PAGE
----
Wes Jackson's New Roots for Agriculture describes a potentially new approach to agriculture based on perennial plants that restores rather than destroys habitat. - Sam

Aldo Leopold's A Sand County Almanac and Sketches Here and There is a beautifully written book on habitat, land restoration, and ultimately man's moral relationship with land (aka his Land Ethic). A classic for good reason. - Sam


Alan Weisman's The World Without Us is a sort of speculative disaster ecology book that looks at what would happen to the world if we suddenly disappeared. Neither morbid nor depressing. - Sam


Small is Beautiful by E.F. Shumacher and its supplemental essay A Guide for the Perplexed. Very much in the philosophical spectrum of ecology and economics. A bit dated perhaps, but the material is still very relevant to much of the movement today. -JP

Herman Daley, a world bank economist turned Zero Growth advocate has written several books on the subject. For example, Beyond Growth: The Economics of Sustainable Development. He's not a page turning author, but the ideas and criticisms are fascinating. - Sam

Energy Industry

Daniel Yergin's classic The Prize: The Epic Quest for Oil Money and Power on the origin and development of the oil industry. - Sam

David Roe's Dynamos and Virgins is an out of print account of the battle behind energy regulation in California. It gives a great sense of what it takes to change industry practice and is perhaps a glimpse of what is yet to come. - Sam


James Hamilton-Paterson's Seven Tenths: The Sea and Its Thresholds is a collection of beautifully written essays about the oceans. - Sam


"The Escape from Hunger and Premature Death, 1700-2100: Europe, America, and the Third World" - Robert William Fogel

Technology & Technological Change

Gil Masters wrote an excellent textbook, Renewable and Efficient Electric Power Systems. The book covers wind, solar PV, and energy efficiency technology analysis comprehensively. Gil's book is great for professional engineers, but also incredibly approachable, requiring no background beyond high school math. Among other things, it gives the tools needed to design home power systems. --Danny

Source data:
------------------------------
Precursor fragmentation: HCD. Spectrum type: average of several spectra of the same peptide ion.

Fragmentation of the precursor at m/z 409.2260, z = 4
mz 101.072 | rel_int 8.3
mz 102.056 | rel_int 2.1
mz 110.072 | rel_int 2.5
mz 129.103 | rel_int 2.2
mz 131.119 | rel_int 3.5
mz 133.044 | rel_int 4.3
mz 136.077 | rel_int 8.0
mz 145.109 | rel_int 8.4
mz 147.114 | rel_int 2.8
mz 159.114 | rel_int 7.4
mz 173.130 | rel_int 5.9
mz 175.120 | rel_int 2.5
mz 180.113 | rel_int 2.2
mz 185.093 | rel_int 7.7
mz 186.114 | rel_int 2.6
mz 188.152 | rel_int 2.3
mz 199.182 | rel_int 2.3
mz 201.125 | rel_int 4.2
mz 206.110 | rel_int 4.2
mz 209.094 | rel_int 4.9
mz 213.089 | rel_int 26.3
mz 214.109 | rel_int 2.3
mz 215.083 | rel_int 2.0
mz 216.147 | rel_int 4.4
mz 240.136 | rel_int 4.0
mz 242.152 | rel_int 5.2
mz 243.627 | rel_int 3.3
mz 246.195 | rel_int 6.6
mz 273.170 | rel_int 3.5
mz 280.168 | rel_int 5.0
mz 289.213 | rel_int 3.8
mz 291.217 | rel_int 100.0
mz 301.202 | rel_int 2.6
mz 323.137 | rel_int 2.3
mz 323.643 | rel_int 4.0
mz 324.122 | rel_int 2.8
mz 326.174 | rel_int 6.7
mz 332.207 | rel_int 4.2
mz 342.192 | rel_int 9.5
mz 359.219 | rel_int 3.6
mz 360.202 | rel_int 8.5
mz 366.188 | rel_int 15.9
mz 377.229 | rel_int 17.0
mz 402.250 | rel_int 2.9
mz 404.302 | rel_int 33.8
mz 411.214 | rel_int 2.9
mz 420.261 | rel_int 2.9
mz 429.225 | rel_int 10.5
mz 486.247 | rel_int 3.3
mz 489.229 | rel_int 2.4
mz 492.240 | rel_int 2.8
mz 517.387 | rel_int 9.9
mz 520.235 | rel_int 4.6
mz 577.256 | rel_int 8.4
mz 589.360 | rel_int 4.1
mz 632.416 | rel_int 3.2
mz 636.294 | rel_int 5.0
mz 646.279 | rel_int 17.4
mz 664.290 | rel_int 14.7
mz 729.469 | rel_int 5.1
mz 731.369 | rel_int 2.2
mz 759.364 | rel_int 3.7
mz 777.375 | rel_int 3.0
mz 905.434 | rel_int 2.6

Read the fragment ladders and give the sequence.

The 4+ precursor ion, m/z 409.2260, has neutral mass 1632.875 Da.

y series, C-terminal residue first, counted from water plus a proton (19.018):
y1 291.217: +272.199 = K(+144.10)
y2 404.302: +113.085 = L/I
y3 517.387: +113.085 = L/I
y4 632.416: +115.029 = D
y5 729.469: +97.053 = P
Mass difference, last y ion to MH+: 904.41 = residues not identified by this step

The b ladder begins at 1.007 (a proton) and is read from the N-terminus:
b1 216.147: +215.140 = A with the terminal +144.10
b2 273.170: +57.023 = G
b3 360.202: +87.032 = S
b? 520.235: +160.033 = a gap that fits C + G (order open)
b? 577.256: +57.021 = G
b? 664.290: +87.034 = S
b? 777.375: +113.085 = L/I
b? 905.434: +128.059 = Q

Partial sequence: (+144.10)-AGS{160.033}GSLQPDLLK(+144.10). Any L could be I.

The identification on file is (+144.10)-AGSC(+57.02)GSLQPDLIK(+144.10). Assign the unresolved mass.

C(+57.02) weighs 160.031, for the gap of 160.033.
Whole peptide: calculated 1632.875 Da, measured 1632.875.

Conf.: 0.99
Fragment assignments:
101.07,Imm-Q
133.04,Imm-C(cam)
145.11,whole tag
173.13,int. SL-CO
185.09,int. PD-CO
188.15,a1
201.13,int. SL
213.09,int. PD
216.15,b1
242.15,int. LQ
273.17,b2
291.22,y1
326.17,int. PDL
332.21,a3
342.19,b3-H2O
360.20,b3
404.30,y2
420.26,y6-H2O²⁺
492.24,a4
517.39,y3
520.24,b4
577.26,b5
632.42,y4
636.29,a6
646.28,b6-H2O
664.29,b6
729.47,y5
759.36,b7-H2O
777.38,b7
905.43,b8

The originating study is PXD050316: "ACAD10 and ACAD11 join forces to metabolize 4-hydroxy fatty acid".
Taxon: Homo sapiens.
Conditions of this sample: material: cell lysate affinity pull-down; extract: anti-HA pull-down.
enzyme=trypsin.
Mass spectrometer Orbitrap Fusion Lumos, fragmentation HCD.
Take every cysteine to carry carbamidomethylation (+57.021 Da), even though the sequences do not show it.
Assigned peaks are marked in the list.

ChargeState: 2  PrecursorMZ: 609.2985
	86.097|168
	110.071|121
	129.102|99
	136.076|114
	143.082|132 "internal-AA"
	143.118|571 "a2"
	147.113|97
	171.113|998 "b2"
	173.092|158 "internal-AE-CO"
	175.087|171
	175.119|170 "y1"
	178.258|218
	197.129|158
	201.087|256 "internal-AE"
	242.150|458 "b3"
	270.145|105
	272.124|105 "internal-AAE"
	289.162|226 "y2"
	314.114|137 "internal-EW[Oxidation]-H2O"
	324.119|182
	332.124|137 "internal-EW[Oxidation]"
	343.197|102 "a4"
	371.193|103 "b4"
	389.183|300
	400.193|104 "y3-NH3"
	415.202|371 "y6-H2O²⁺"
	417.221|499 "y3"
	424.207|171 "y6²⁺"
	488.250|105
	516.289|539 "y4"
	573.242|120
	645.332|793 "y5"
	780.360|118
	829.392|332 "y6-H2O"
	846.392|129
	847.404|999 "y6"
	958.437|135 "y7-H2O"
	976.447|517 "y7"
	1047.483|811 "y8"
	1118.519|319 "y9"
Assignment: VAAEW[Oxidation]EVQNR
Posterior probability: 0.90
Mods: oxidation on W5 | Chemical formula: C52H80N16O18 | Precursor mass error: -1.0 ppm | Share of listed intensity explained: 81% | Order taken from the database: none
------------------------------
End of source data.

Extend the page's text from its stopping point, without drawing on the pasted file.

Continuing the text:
Alexandra Von Meier has a primer on the electricity sector, Electric Power Systems: A Conceptual Introduction. Written for the general post-college audience, it's a must-have for anyone who wants to understand the electricity industry. --Danny

J. R. McNeill's Something New Under the Sun: An Environmental History of the 20th Century World is a history book that argues that environmental change will come to be seen as the 20th centuries most important event. - Sam


"Two Billion Cars: Driving Toward Sustainability" - Daniel Sperling, Deborah Gordon

"Transportation in a Climate-Constrained World" - Andreas Schafer, John B. Heywood, Henry D. Jacoby, Ian A. Waitz


Vandana Shiva is an Indian Physicist turned activist. Her book Water Wars: Privatization, Pollution, and Profit reminds us that for many people on earth, access to water is a most urgent concern. Conflicts over water are already changing people's lives. - Sam